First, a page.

Is the Marvel Universe Ever Going to Grow Old?

The MCU continues to expand its franchise even after 14 years of blockbuster movies, but can they realistically keep growing?

The MCU has been a cultural and commercial juggernaut since its inception.


The MCU has been a cultural and commercial juggernaut since its inception.

Hope Bolibruck, Staff Writer

The Marvel Cinematic Universe began unsuspectingly in 2008 when its first film, Iron Man, was released.

Iron Man was the first official film of the company, but that was just the beginning of one of the most popular film series to date. The MCU continued to release highly intense and graphically advanced movies. Once the fan base began to grow, it never stopped.

The movies gradually became more and more famous. The highest-grossing movie of the MCU is Avengers: Endgame which was released back in 2019. It then made $2.79 billion after the re-release in theaters in July 2019. The most recent release from the MCU, Spider-Man: No Way Home, has already grossed more than $1.5 billion globally. Even in times of a pandemic when theatre releases have been struggling to bring audiences, the MCU still manages to sell out theaters with their newer films.

The enterprise somehow still never fails to satisfy their fanbase. The movies are originally based on the comics written by Stanley Martin Lieber, also known as Stan Lee. This allowed for the films to attract the original audience of comics, but the movies also began to attract new audiences due to the CGI and running storylines of the newly growing series.

Other things like famous actors also contribute to the popularity and attraction. For example, Robert Downey Jr has been in at least 80 movies in his career. He is viewed as Iron Man in the MCU, and continues to show in movies even after his on-screen death. Tom Holland has also grown to be a well-known superstar who gained the title of Spider-Man in 2016. The films themselves also allow for audiences to just enjoy them from the love stories to the intense battle scenes.

…the movies build on each other, and keep the audience wanting to come back for more and see what happens next.

— Josephine Yokim

“Sometimes when you are just sitting there watching the movies, it can feel like you’re there, and they describe the characters so well that you feel like you have a personal connection to them,” says freshman Lauren Keyser. Josephine Yokim also says, “…the movies build on each other, and keep the audience wanting to come back for more and see what happens next.” From these two fans’ perspectives, they can both obviously connect to the series. They also both mention that the series has continuous subplots that are consistent and intrigue the audiences to want to watch more and more.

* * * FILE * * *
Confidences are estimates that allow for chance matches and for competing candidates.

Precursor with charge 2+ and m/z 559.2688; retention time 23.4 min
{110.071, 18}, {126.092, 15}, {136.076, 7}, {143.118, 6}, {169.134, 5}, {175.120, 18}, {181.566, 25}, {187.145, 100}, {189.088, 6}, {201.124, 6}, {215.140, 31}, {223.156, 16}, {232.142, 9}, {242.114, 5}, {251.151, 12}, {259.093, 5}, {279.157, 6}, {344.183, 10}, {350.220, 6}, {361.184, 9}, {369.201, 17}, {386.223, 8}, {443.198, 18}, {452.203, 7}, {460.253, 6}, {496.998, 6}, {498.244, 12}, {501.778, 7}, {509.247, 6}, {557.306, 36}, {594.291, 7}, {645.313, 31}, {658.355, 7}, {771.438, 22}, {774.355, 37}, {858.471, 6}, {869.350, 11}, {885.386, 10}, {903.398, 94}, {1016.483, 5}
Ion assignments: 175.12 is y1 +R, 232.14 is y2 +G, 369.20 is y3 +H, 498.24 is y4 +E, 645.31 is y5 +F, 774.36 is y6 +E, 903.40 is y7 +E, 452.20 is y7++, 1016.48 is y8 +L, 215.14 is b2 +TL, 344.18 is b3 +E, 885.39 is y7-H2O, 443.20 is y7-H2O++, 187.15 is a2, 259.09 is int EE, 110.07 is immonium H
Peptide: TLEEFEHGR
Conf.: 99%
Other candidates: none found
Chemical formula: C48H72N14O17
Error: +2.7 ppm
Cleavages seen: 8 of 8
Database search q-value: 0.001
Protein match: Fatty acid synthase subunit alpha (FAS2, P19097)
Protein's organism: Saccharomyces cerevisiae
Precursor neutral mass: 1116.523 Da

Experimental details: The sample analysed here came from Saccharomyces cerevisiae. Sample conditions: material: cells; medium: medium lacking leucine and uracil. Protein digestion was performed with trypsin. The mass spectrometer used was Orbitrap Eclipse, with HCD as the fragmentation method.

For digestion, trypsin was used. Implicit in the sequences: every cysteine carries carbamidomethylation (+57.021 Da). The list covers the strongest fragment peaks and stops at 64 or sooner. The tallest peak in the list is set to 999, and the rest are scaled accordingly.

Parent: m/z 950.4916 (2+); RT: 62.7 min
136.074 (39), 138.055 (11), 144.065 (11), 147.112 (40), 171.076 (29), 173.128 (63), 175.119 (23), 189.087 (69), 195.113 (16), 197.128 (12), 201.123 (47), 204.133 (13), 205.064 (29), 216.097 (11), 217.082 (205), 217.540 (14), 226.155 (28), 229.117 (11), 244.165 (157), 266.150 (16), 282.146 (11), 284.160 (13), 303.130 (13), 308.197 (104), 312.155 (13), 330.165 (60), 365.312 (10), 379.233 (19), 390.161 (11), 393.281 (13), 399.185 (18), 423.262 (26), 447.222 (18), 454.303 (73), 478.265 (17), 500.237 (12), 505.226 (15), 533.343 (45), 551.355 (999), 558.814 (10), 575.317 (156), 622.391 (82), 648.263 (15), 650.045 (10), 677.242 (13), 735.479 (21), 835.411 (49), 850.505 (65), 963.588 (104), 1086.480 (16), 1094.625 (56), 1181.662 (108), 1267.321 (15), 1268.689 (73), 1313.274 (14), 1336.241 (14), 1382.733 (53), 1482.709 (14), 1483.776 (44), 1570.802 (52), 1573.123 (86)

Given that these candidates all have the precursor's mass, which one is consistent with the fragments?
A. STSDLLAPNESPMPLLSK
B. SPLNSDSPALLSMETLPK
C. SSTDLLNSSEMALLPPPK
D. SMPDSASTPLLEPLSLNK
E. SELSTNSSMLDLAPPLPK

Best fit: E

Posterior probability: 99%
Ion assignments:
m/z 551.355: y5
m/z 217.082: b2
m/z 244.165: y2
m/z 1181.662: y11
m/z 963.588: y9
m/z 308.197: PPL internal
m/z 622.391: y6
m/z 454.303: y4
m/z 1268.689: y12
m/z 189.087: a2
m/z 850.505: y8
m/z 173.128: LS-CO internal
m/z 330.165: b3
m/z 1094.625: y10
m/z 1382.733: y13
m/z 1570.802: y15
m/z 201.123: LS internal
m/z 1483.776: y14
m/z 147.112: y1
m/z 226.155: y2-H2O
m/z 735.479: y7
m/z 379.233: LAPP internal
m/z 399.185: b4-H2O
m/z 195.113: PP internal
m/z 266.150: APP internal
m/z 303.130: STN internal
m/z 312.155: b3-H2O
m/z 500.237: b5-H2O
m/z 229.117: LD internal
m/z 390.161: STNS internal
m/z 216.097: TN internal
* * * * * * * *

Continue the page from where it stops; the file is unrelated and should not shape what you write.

The specialty of the series is that it keeps drawing more people by going in-depth to all the little details of the universe. Yokim says, “The worldbuilding, characters, and plotlines…” are consistent in contributing to the intriguing part of the franchise. Years between cliffhangers at the endings of movies/series are left to encourage viewers to return to the next release from the company too. Marvel, in fact, is famous for its well-known post-credit scenes which could reveal facts that won’t mean anything until years in the future for those returning fans.

Disney bought the MCU back in 2009 after they realized that the MCU had real potential to be the next big thing. The MCU officially incorporated itself with The Walt Disney Studios in August of 2015.

This was a huge step for the cooperation because now, “…most of their movies and shows [are] on Disney+ bringing in anyone and everyone,” says Satrio Kusuma, a freshman at NAI. The marketing for the franchise skyrocketed and continues to grow. TV series are now released on Disney+ too which just means more entertainment for fans, and more money for the two companies.

Although the MCU does not appear to be vulnerable to losing popularity soon, it is always a possibility. “But eventually…something will happen to divert everyone’s attention… there is only so much that can be created without starting to feel repetitive,” Yokim says.

As of now, the MCU does not appear to be concerned about damaging its first-tier films, but as Yokim points out, things may grow predictable at some point. The storylines of the movies right now are still insanely detailed with many different easter eggs to entertain audiences across the world, but specific elements will have to be repeated at some point. As this repetition becomes inevitable, so too might be the decline of Marvel’s box office dominance.